As small island developing states head into the last set of discussions on loss and damage associated with the effects of climate change, the head of an international body says the Caribbean Catastrophe Risk Insurance Facility can be a model for other regions.
Executive Secretary of the United Nations Framework Convention on Climate Change Christiana Figueres said this morning at the opening of a Small Island Developing States meeting ahead of DOHA that the Caribbean was the only region to have successfully implemented an insurance facility to help mitigate the impact of loss and damage due to disasters as a result of climate change.
The two day expert meeting being held at the Hilton Barbados is to come up with a range of approaches to address the loss and damage associated with the adverse effects of climate change, including impacts related to extreme weather events and slow onset event.
Figueres said it was the last in a series of four expert meetings, but the first to deal specifically with SIDS, since the vulnerable economies with high dependence on foreign resources meant countries themselves had primitive resources, high exposure to natural hazards and extreme events that were intensifying in strength and frequency.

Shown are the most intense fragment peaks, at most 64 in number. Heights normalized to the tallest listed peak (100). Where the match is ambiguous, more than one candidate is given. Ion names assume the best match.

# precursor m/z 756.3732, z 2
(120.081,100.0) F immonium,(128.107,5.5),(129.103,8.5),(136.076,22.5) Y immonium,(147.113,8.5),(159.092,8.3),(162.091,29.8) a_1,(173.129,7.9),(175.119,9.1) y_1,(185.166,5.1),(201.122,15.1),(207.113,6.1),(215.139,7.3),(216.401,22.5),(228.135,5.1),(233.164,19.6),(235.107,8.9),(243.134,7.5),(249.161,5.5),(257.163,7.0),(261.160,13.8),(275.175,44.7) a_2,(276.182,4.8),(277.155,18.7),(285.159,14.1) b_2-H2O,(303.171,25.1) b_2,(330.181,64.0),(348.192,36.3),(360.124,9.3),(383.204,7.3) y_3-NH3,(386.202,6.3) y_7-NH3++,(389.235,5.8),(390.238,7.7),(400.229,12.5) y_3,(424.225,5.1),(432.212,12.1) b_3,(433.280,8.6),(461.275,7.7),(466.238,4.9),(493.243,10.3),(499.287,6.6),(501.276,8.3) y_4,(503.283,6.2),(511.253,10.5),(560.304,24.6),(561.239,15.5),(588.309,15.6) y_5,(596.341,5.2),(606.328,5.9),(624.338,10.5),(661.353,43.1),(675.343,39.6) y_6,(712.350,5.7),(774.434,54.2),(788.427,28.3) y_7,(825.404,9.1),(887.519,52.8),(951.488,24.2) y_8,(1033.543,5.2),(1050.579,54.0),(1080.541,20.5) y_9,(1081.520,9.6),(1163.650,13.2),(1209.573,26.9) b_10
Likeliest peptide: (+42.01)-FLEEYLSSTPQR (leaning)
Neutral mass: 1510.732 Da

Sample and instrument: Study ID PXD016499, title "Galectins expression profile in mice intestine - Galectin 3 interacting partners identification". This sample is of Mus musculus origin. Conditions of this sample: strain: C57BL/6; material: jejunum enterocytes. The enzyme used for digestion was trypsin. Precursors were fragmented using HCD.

One of the greatest challenges she said was the fact that insurance coverage to aid in such cases were becoming unavailable or otherwise unaffordable.
“The Caribbean is the only region in the world that has this regional insurance system. The CCRIF is quite unique and actually is looked upon by other countries as a possible lessons learned to see what can be extrapolated.
“What is being thought through in this meeting and needs to go forward to DOHA is what insurance mechanisms can be set up at the global level to give the first level of insurance.”
CCRIF, which functions like a mutual insurance company, is controlled by participating Caribbean governments, and allows those partners to purchase coverage “akin to a business interruption insurance that will provide them with immediate liquidity in case of a major hurricane or earthquake”. The structure allows those governments to tailor the coverage to their needs at significantly lower costs than available on individual financial markets.
Addressing the meeting as well, Minister of the Environment, Dr. Denis Lowe told the delegates from countries including Kiribati, Fiji, Qatar, Canada, Dominican Republic and others, that the vulnerability of SIDS has worsened over the last decade.
“With our limited economic bases, for SIDS, responding to climate-related hazards in their aftermath generally requires the urgent readjustment of national development priorities and budgets to the extent that it may set back our sustainable development pursuit by years, and quite possibly decades.
“This is the principal reason why the deliberations that you will be undertaking here is of utmost importance to Barbados and the 44 member AOSIS fraternity,” he noted. (LB)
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